What is one thing in your kitchen or cooking process that you can’t live without?

For the cake side of my business, it’s definitely cashew nuts and my Blendtec commercial blender. I couldn’t make them without these essentials.

What is something that has inspired you lately?

I recently renovated the commercial kitchen in my cafe and I’ve been having so much fun there that I literally have to force myself to go home every night! It’s always organic seasonal produce that gets me excited to create new things though. I see the produce first and that inspires the dish, not vice versa.

What are you enjoying eating, cooking and experimenting with at the moment?

I am often gifted beautiful organic produce from customer friends and farmers at my market. This week I’ll be playing with sweet potato greens — I’m thinking about a coconut and turmeric curry for them. I also have a lot of freshly picked mulberries, so maybe a waffle special with a mulberry sauce, vanilla cashew cream, fresh mulberries and vanilla bean coconut ice cream, which will be topped with freeze-dried raspberry dust and edible flowers. We’re also about to start making plant-based milkshakes at the cafe with house-made cashew milk and organic sugar-free syrups. I am ridiculously excited about this!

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What will your festive spread look like this year?

It’s always very colourful and over abundant! I love to start with a plant-based cheeseboard and then we have a few different creative salads, every kind of baked vegetable imaginable, delicious sauces and dressings, and a few different desserts. Last year it was baked passionfruit cheesecake (cashew-based, of course) and my raw vegan pavlova. And loads of summer fruits — lychees and cherries especially! For our market and cafe, we have Christmas treats that are made to order, so I always try to make a few extra raw Christmas puddings and white Christmas bars for us to have at home.

What does the ultimate dining experience look like for you?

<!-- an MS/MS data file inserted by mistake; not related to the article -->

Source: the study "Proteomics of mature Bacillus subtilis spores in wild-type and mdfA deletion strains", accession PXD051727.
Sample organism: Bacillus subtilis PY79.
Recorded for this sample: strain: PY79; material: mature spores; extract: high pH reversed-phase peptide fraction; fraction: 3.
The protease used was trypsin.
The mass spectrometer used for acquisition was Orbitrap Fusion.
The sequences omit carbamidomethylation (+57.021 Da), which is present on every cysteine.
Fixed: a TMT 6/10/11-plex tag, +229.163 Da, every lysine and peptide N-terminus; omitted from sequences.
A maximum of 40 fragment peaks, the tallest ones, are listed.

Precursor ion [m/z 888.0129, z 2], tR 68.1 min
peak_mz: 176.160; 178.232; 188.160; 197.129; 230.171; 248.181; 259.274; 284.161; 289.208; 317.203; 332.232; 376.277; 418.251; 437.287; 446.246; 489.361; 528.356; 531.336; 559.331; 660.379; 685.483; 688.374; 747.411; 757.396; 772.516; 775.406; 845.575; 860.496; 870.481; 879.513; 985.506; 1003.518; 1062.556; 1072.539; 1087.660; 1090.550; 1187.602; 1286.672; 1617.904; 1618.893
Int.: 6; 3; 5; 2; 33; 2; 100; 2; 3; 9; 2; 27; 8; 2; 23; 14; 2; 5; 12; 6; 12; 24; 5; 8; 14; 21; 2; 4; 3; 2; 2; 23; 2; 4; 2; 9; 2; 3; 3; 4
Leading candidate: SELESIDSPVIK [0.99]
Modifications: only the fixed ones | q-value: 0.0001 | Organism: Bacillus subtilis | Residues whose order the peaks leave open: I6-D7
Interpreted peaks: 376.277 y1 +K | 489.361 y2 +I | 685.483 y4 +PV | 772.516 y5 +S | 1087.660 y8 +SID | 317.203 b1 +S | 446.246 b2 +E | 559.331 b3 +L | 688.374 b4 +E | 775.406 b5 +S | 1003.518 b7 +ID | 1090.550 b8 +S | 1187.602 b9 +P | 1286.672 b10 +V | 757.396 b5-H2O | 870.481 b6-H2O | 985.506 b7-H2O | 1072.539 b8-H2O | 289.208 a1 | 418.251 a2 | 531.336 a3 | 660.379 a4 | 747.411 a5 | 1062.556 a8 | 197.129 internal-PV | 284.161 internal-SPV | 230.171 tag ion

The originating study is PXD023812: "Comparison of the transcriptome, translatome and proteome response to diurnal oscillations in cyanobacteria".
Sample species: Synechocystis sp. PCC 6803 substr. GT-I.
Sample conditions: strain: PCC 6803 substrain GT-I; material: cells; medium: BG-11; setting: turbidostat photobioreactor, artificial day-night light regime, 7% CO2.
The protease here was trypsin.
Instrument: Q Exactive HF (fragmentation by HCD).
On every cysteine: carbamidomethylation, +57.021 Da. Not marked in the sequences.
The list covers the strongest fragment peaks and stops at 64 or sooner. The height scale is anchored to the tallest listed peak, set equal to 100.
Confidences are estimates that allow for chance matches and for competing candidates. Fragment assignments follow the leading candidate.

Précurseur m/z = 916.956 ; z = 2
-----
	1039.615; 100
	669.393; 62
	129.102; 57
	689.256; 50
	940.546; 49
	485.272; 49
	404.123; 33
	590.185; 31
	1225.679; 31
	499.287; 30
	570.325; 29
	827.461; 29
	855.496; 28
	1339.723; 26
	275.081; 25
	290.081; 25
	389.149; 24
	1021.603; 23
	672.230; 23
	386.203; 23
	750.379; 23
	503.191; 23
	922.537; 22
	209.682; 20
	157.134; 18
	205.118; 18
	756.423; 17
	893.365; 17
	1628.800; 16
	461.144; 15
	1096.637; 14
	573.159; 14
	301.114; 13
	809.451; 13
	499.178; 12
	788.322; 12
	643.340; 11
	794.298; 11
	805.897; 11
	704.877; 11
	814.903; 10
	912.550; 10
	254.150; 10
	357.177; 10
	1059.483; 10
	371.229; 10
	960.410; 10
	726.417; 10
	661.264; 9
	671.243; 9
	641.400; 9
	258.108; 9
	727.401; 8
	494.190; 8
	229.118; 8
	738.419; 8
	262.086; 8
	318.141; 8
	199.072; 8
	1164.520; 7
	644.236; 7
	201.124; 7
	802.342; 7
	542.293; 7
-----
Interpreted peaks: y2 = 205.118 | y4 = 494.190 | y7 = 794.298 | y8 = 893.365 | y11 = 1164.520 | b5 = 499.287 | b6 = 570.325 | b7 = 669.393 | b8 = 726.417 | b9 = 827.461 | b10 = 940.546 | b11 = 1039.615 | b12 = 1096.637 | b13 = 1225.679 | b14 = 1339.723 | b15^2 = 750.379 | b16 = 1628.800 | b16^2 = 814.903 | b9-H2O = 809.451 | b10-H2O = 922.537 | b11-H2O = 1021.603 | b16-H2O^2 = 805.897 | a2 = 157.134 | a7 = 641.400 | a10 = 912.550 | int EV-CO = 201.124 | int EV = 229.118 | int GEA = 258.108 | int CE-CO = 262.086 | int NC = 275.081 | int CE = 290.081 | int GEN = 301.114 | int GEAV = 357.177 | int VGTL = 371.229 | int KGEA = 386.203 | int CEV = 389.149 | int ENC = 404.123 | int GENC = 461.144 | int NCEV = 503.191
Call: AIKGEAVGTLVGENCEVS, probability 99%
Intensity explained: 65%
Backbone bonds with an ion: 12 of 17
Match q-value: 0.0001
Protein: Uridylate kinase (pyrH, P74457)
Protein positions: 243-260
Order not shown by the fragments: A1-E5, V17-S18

It’s actually incredibly simple — a grazing board on a beautiful picnic rug by the beach with my favourite people. My two children and I do this every week or two and they love it as much as I do.

Do you have any tips for those wanting to add more raw, organic and plant-based ingredients and meals to their lifestyle?

So many!

  • Being organised is key. Try to batch as much of your food prep as you can at the start of the week to make things easier when you’re busy; have your veggies pre-cut in the fridge or a pot of quinoa pre-cooked so you can throw it in a pan, add veggies, fresh herbs and spices for an instant meal.
  • Swap out the worst things in your diet for healthier alternatives. For example, a raw treat over a conventional chocolate bar, zucchini noodles or a quality gluten-free pasta over white pasta, cashew cheese over dairy cheese, and kombucha or water kefir over soft drinks or alcohol.
  • Shop at your local organic market if you have one. Buy directly from farmers and learn to buy and eat what is in season — this supports local producers and will help cut costs too, so it’s a win-win.

Georgia Nelson

Georgia Nelson

Georgia Nelson is a journalist based on the South Coast of NSW, currently acting as the deputy editor at EatWell, and the features writer at WellBeing and WILD. She has a penchant for sustainable beauty, slow fashion and feminist literature.